Financial aid gains to offset tuition increase for 2017-18

Tuition and fees increase of 3 percent is the smallest percentage rise since 1970.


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MIT will increase its financial aid budget for the 2017-18 academic year, benefiting a broad range of students and families and offsetting a 3 percent increase in tuition and fees — the smallest percentage increase since 1970.

The tuition and financial aid figures were announced at today’s MIT faculty meeting.

The Institute’s $118.5 million budget for undergraduate financial aid next year is up sharply from the $30.5 million allocated in 2000 — a sustained rate of growth far exceeding tuition and fee increases during the same period.

Because of this growth in the Institute’s financial aid budget, the average net price for an MIT student receiving need-based aid next year is projected to be only 0.7 percent higher than in 2000 — $21,487 in 2017, compared to $21,346 in 2000 — and significantly lower when inflation is taken into account.

“Next year’s financial aid budget will give more students and families critical support, and it will help reduce the burdens and stress that understandably come with managing college education costs,” says Chancellor Cynthia Barnhart. “Additionally, this budget reflects MIT’s staunch commitment to removing barriers to talent and to making the Institute more affordable and accessible for all of our scholars.”

As part of the coming year’s increase in the financial aid budget, student self-help costs — the amount students with financial aid are asked to contribute through loans and term-time work — will decrease from $5,500 to $3,400, giving students more freedom to pursue their studies and extracurricular activites.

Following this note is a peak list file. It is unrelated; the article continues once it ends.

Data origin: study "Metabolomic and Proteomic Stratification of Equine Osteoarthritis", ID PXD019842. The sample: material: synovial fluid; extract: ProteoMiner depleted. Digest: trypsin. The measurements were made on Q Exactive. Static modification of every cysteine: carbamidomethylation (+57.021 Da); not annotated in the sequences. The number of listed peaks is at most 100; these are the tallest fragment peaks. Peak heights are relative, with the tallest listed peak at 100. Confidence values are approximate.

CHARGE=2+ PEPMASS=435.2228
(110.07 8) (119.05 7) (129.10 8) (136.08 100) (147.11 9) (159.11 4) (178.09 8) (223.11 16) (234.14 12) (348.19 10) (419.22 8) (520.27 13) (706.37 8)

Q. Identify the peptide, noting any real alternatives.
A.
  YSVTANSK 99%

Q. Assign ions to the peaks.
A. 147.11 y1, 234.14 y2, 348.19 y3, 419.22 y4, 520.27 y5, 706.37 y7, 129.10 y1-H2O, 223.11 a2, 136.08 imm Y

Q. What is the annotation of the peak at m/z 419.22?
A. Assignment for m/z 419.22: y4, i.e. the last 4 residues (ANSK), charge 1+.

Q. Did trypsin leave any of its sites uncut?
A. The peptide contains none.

With these changes, the average MIT scholarship, for students receiving financial aid, will increase to an estimated $45,943. One-third of MIT undergraduates receive aid sufficient to allow them to attend the Institute tuition-free; the new financial aid budget is expected to increase the number of students who fall into this category.

For undergraduates who do not receive need-based financial aid, tuition and fees will be $49,892 next year. With average housing and dining costs included, students not receiving financial aid will pay $64,612 next year.

MIT is one of only five American colleges and universities that currently admit all undergraduate students without regard to their financial circumstances, award all financial aid based on need, and meet the full demonstrated financial need of all admitted students.

In the coming academic year, for students with family incomes under $90,000 per year and typical assets, MIT guarantees that scholarship funding from all sources allows them to attend the Institute tuition-free. While the Institute’s financial aid program primarily supports students from lower- and middle-income families, even families earning more than $250,000 may qualify for need-based financial aid based on their family circumstances, such as if two or more children are in college at the same time.

About 60 percent of MIT’s 4,524 undergraduates receive need-based financial aid from the Institute, including 33 percent who attend MIT tuition-free and 18 percent who receive Federal Pell Grants, which generally go to students with family incomes below $60,000.

Students receiving need-based financial aid from MIT, as well as Pell Grants, continue to benefit from the unique MIT Pell Grant Program, which helps students to graduate with little or no debt. That program was created in 2006 to allow MIT students to use their Pell Grants in place of work and loans to defray what they are expected to contribute to their education.

In 2016, 72 percent of MIT seniors graduated with no debt; of those who did assume debt to finance their education, the median indebtedness at graduation was $16,703.


Topics: education, Education, teaching, academics, Financial aid, Administration, Student life, Students, Tuition, Undergraduate, MIT Corporation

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